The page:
Chaplains of the
36th Infantry Division


Chaplain (Colonel) Herbert E. MacCombie
Division Chaplain

Authorized 36th Infantry Division Chaplains

While we were making preparations for our attack upon the mainland of Europe, the Fifth Army issued orders that all units could carry an excess of 15% in combat officers.  This excess did NOT include the service branches.  This meant it did not include an excess of chaplains.  I discussed with Colonel Kerr and Lt. Colonel Ives my plans for chaplains in combat.  Unit chaplains were to be located no farther to the rear than battalion aid stations. This would make them as vulnerable as any line officer.  We should, therefore, have an excess of 15% for chaplains.  They agreed, but said this was an army order and nothing could be done about it.

General Walker gave me permission to take the matter up with the Fifth Army Chaplain.  I drew up a careful statement of our plans and needs in writing.  I went to see Chaplain Ryan of the Fifth Army. I persuaded him that our plans were adequate and that our request was justified.  He arranged for a conference with General Clark.  He approved our plans and we were authorized three additional chaplains for combat.

It was fortunate that this plan was approved.  The normal complement of a division is 15 chaplains.  In combat we had two chaplains (Chaplain McDaniel and Chaplain Alspaugh) killed and thirteen chaplains evacuated to hospitals.  One chaplain of the attached Tank Battalion was also killed.  This gave us a fifth catholic chaplain.  I placed him with the Clearing Station.  Later on at a conference of chaplains at Epinal I was told by the chaplain of the Evacuation Hospital that he had never met a man from the 36th Division who had not been seen by a chaplain prior to his evacuation.  He was amazed at such a record.  Our ability to maintain full strength in chaplains was the envy of other units.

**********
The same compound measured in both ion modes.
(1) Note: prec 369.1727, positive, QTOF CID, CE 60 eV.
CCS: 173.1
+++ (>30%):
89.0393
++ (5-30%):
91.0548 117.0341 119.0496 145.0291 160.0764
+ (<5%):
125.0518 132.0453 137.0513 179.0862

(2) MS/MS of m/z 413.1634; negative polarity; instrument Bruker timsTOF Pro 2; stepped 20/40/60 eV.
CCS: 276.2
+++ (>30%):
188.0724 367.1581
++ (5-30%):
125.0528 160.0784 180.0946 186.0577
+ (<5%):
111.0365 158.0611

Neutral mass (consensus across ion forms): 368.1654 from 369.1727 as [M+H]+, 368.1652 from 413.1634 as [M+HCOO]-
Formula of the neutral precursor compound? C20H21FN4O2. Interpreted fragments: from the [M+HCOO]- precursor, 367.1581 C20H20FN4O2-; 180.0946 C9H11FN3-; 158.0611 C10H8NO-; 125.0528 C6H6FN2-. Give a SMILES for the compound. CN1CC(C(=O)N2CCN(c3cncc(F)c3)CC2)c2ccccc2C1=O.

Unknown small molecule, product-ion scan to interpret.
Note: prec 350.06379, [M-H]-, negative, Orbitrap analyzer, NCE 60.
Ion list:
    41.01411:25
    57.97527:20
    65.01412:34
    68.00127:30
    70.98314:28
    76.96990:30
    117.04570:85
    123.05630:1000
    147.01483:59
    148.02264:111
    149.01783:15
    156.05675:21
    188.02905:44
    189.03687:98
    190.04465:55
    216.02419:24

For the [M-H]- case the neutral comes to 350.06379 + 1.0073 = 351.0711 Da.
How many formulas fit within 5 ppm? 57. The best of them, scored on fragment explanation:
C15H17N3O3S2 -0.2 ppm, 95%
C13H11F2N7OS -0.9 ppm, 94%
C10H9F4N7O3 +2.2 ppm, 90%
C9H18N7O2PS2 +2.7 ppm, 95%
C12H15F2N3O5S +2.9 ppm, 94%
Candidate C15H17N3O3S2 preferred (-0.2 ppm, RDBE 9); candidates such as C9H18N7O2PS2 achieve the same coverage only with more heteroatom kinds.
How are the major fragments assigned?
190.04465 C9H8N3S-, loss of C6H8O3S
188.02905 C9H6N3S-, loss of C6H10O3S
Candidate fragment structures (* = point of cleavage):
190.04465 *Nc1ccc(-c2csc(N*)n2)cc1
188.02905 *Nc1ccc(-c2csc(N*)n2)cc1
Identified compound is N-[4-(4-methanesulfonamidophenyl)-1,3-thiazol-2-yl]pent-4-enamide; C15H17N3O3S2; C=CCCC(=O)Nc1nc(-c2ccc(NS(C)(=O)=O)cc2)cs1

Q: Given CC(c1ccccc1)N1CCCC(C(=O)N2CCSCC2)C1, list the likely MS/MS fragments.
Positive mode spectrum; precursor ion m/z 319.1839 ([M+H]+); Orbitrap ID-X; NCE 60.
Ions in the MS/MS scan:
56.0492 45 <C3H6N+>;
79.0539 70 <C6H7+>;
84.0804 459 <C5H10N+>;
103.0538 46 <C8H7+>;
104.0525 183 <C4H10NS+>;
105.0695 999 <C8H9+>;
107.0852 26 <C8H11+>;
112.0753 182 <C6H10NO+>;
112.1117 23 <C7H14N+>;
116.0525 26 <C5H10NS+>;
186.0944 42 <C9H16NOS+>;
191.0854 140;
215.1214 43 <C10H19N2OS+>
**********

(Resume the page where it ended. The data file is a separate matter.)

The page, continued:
When we were in France, Chaplain Donnelly of the Seventh Army called me to his office for a conference.  He wanted to know why we had so many chaplains.  I explained to him the authorization given to us by the Fifth Army.  He told me that we were now in the Seventh Army and we would have to give up our extra chaplains.  I persuaded him that for the sake of morale among the chaplains this goal should be achieved by attrition and not by transfer.  He agreed.  We were soon down to normal strength.  Our chaplains had one of the highest rates of casualties in the Army, but we were seldom under strength.


Copyright 2001 by Mary MacCombie Fietsam
Printed by Permission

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